"Could you see his face?" asked Drillford. "Was he clean-shaved, or bearded, or what?"

"I tell you he was muffled to the very eyes," answered Hyde. "One of those big silk handkerchiefs, you know--he had it drawn up over his chin and nose--right up."

"Then you'd have difficulty in knowing him again," observed Drillford. "There are a few thousand men in the West End of London who'd answer the description you've given."

"All right!" muttered Hyde doggedly. "But--I know what I saw. And if you want to help me, Viner, find that man--because he must have come straight away from the body!"

Drillford turned to Viner, glancing at the same time at the clock.

"Do you want to ask him any more questions?" he inquired. "No? Well, there's just one I want to ask. What were you doing with that knife in your possession?" he went on, turning to Hyde. "Be careful, now; you heard what the doctor said about it, in court?"

"I've nothing to conceal," replied Hyde. "You heard me say just now that I'd had engagements in the States. I bought that knife when I was out West--more as a curiosity than anything--and I've carried it in my pocket ever since."

Drillford looked again at Viner.

"He'll have to go, now," he said. "If you're going to employ legal help for him, the solicitor will know where and when he can see him." He paused on his way to the door and looked a little doubtfully at his prisoner. "I'll give you a bit of advice," he said, "not as an official, but as an individual. If you want to clear yourself, you'd better give all the information you can."

"I'll send my own solicitor to you, Hyde, at once," said Viner. "Be absolutely frank with him about everything."

When Viner was once more alone with Drillford, the two men looked at each other.

"My own impression," said Viner, after a significant silence, "is that we have just heard the plain truth! I'm going to work on it, anyway."

"In that case, Mr. Viner, there's no need for me to say anything," remarked Drillford. "It may be the plain truth. But as I am what I am, all I know is the first-hand evidence against this young fellow. So he really was a schoolmate of yours?"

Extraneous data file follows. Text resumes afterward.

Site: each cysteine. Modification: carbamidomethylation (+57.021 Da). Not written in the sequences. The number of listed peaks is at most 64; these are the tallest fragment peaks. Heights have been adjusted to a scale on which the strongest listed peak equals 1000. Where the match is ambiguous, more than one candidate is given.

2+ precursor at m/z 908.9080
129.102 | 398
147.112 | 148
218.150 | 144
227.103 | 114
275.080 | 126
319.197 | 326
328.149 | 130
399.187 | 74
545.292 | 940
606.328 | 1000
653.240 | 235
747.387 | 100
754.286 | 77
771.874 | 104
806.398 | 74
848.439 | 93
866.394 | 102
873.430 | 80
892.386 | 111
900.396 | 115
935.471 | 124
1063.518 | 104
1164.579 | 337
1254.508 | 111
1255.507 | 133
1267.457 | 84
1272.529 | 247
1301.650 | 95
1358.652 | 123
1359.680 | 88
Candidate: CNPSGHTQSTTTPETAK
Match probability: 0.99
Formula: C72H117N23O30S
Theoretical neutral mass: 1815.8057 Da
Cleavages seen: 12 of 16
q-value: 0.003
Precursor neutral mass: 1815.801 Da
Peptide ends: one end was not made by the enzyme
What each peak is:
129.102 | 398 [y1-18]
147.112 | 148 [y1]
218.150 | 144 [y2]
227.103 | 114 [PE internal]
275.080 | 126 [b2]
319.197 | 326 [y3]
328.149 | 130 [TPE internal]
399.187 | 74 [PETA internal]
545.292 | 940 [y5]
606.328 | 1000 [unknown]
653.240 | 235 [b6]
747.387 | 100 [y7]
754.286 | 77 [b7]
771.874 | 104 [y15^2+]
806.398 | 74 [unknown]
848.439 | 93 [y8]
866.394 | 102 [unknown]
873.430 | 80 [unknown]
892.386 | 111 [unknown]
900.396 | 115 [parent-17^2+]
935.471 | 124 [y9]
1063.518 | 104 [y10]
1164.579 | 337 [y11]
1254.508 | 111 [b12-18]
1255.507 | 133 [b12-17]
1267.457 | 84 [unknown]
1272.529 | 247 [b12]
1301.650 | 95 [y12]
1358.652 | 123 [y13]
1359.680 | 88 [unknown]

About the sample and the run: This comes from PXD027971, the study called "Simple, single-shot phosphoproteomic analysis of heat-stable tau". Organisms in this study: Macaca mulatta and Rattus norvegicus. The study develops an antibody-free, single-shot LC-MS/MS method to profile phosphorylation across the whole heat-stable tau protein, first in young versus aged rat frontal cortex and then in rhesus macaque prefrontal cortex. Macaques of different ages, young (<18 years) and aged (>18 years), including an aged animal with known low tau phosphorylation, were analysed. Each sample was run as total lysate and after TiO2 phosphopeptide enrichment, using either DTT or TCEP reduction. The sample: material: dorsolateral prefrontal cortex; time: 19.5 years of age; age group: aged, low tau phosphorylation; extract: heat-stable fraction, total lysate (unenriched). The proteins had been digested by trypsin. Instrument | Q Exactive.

"Certainly!" said Viner. "His people live, or did live, in the north. I shall have to get into communication with them. But now--what about the information he gave you? This man he saw?"

Drillford shook his head.

"Mr. Viner," he answered, "you don't understand police methods. We've got very strong evidence against Hyde. We know nothing about a tall man in a white muffler. If you want to clear Hyde, you'd better do what he suggested--find that man! I wish you may--if he ever existed!"

"You don't believe Hyde?" asked Viner.

"I'm not required to believe anything, sir, unless I've good proof of it," said Drillford with a significant smile. "If there is any mystery in this murder, well--let's hope something will clear it up."

Viner went away troubled and thoughtful. He remembered Hyde well enough now, though so many years had elapsed since their last meeting. And he was genuinely convinced of his innocence: there had been a ring of truth in all that he had said. Who, then, was the guilty man? And had robbery been the real motive of the murder? Might it not have been that Ashton had been murdered for some quite different motive, and that the murderer had hastily removed the watch, chain, purse, and rings from the body with the idea of diverting suspicion, and in his haste had dropped one of the rings?

"If only one knew more about Ashton and his affairs!" mused Viner. "Even his own people don't seem to know much."

This reminded him of his promise to call on Miss Wickham. He glanced at his watch: it was not yet one o'clock: the proceedings before the magistrate and the subsequent talk with Hyde had occupied comparatively little time. So Viner walked rapidly to number seven in the square, intent on doing something toward clearing Hyde of the charge brought against him. The parlour-maid whom he had seen the night before admitted him at once; it seemed to Viner that he was expected. She led him straight to a room in which Mrs. Killenhall and Miss Wickham were in conversation with an elderly man, who looked at Viner with considerable curiosity when his name was mentioned, and who was presently introduced to him as Mr. Ashton's solicitor, Mr. Pawle, of Crawle, Pawle and Rattenbury.